For the first time ever, more than 50% of the world’s population resides in urban areas, and the total number of urban dwellers is expected to reach 4 billion by 2030.
Without urban development, the already unsanitary living conditions, high unemployment rates and risky exposure to natural disasters will only worsen.
Cities often increase their built-up land without policies to prevent construction on disaster-prone areas, which risks the lives of many residents and places approximately $3 trillion in assets at risk from natural disasters.
Urban planners are needed to build sustainable cities.
Sustainable developments will lead to effective land management so that schools, homes and hospitals can be built along established transportation systems i.e. bus routes or trains that transport growing populations while decreasing the carbon footprint.
It is initially expensive to design and implement efficient systems for transportation, water provision, waste management and sewage removal and treatment.
But, this expense is more than justified by the increased tax revenues and economic growth attributable to the higher numbers of people who will be able to reside in a city.
For instance, $1.2 billion was gained from the auction of 13 hectares of land in the new financial center, the Bandra-Kurla Complex in Mumbai. $1.2 billion is more than 10 times the Mumbai Metropolitan Region Development Authrority’s total expenditure in 2005.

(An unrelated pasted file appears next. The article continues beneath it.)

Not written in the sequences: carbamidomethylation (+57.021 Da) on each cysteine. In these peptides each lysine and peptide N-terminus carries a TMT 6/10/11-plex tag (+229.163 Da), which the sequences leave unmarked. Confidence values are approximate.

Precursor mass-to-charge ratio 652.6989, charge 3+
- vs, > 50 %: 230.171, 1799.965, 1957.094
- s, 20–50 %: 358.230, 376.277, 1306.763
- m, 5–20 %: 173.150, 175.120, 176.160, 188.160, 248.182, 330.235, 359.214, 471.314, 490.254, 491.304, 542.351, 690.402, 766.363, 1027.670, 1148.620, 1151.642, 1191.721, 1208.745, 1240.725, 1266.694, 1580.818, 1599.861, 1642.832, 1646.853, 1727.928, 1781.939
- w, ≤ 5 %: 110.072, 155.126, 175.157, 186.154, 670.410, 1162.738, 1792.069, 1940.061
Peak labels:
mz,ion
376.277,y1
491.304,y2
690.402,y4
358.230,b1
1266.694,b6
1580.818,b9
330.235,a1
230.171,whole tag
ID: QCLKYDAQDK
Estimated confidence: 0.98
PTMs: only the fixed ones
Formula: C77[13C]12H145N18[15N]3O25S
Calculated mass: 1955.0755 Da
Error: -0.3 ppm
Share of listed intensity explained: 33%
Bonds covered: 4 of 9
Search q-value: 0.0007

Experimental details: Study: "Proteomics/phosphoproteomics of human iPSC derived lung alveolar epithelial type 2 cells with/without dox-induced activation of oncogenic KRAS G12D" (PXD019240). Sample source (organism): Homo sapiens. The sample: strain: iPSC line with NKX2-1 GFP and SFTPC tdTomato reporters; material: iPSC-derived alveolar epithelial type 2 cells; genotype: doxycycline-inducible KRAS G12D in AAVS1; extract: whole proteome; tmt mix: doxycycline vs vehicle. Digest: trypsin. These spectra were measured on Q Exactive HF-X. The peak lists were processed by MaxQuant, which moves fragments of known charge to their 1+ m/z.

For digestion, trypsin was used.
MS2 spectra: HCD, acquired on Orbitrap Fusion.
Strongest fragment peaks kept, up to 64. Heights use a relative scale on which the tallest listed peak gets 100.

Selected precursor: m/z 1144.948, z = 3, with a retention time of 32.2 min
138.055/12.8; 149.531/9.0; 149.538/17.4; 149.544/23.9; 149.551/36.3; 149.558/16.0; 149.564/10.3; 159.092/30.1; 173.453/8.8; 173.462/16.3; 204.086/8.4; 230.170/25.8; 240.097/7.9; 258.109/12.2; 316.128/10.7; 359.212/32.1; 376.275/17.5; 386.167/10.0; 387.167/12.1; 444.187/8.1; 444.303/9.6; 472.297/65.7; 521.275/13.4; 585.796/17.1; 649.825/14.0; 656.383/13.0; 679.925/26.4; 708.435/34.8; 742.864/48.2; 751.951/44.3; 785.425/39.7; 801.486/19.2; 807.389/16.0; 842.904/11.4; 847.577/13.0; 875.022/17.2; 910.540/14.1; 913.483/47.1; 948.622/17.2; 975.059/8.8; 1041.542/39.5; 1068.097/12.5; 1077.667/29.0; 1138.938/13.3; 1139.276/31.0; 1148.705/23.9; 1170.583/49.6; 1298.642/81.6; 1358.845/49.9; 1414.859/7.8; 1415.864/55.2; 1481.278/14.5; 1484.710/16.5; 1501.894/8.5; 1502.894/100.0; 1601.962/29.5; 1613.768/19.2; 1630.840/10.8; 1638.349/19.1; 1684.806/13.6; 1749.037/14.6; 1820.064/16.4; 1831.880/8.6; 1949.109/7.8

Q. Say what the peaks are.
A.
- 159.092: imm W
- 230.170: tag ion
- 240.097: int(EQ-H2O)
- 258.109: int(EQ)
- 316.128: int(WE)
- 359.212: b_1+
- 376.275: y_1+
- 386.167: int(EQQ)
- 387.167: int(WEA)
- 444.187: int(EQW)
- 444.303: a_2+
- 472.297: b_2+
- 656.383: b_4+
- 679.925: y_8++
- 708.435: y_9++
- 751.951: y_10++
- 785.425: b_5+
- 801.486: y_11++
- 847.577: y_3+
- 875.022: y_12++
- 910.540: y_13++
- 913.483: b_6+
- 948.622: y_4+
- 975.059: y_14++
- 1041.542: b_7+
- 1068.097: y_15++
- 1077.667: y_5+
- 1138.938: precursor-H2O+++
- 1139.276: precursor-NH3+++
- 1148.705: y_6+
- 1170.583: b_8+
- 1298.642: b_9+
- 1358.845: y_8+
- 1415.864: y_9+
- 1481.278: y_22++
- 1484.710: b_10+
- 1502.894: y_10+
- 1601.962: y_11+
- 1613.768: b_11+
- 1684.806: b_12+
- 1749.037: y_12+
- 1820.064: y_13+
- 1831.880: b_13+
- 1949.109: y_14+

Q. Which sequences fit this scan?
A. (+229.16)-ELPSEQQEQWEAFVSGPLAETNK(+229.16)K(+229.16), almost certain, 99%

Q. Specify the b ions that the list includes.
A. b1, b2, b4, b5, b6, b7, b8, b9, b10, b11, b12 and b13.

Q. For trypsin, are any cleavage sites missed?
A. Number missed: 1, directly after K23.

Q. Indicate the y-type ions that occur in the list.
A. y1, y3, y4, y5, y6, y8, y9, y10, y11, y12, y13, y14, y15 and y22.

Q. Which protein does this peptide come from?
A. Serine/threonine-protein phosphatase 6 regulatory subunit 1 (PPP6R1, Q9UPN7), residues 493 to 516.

Likewise, the local government in Istanbul auctioned an old bus station and government building in 2007 and earned $1.5 billion, which equated to more than the city’s total expenditure and infrastructure investments in 2005.
The World Bank Institute (WBI) has noted the benefit in the urban development of sustainable cities, and the increasing demand for urban planners. As such, starting in 2011, WBI began their Sustainable Urban Land Use Planning Course with 200 participants from 63 countries.
In mid-2011, WBI started offering this course online through its e-institute along with tutor-guided discussions, exercises on strategies, programs and action plans, and self-administered tests.
Course includes these modules:
Module 1: Understanding How Land Use Planning Contributes to Sustainable Urban Development
Module 2: Institutions, Policies and Tools for Effective Land Use Planning
Module 3: How to Integrate Land Use Planning and Infrastructure
Module 4: How to Manage Growth in Peri-Urban Areas
Module 5: How to Promote Local Economic Development through Land Use Planning
Module 6: Social Equity and Land Use Planning
Module 7: Climate Change and Land Use Planning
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Source: The Namibian, The World Bank
Photo: Tristan Verboven